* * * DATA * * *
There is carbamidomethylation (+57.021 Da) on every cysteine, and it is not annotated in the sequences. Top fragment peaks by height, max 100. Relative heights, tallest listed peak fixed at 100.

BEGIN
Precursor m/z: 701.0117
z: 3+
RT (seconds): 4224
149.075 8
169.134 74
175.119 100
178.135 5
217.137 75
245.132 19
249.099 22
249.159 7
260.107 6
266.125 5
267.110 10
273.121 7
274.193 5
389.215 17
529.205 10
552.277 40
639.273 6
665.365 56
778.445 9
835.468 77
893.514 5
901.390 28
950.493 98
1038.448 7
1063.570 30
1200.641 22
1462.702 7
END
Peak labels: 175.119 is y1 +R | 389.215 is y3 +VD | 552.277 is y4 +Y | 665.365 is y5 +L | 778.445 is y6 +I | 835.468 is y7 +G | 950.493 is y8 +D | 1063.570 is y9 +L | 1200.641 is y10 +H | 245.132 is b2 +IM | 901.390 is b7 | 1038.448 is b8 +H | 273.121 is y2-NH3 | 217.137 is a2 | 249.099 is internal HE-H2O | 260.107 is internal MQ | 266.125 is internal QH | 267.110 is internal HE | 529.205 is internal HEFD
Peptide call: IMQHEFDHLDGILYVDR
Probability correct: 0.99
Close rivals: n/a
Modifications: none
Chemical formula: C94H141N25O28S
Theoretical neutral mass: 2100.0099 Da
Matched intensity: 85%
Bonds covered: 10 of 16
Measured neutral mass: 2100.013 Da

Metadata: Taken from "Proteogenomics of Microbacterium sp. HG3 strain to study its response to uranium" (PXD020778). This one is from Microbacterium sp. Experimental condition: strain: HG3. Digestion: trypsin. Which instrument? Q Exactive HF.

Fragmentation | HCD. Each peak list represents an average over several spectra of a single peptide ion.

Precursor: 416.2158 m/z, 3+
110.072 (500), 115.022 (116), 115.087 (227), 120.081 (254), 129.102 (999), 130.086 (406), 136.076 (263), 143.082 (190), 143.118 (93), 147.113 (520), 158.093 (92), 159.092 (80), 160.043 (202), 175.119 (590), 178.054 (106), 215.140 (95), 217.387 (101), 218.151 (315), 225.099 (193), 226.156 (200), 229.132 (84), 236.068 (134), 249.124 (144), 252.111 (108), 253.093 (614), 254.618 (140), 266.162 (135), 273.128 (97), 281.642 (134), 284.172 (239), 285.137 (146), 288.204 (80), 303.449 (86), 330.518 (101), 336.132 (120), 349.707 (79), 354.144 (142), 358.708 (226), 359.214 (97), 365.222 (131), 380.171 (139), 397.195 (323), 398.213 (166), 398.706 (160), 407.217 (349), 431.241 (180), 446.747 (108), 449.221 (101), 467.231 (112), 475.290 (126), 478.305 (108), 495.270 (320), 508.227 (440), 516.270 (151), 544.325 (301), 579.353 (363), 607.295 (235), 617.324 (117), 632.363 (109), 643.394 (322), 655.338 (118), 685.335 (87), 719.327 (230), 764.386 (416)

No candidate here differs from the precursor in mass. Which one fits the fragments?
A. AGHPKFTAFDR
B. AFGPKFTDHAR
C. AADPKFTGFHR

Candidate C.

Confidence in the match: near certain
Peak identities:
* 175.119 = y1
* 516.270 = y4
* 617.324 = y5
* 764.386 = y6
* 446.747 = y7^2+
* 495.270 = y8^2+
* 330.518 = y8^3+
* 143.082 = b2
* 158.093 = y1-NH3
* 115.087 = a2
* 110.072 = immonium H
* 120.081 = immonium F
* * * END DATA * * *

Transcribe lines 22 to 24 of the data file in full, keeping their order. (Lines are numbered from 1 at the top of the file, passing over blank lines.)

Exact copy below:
639.273 6
665.365 56
778.445 9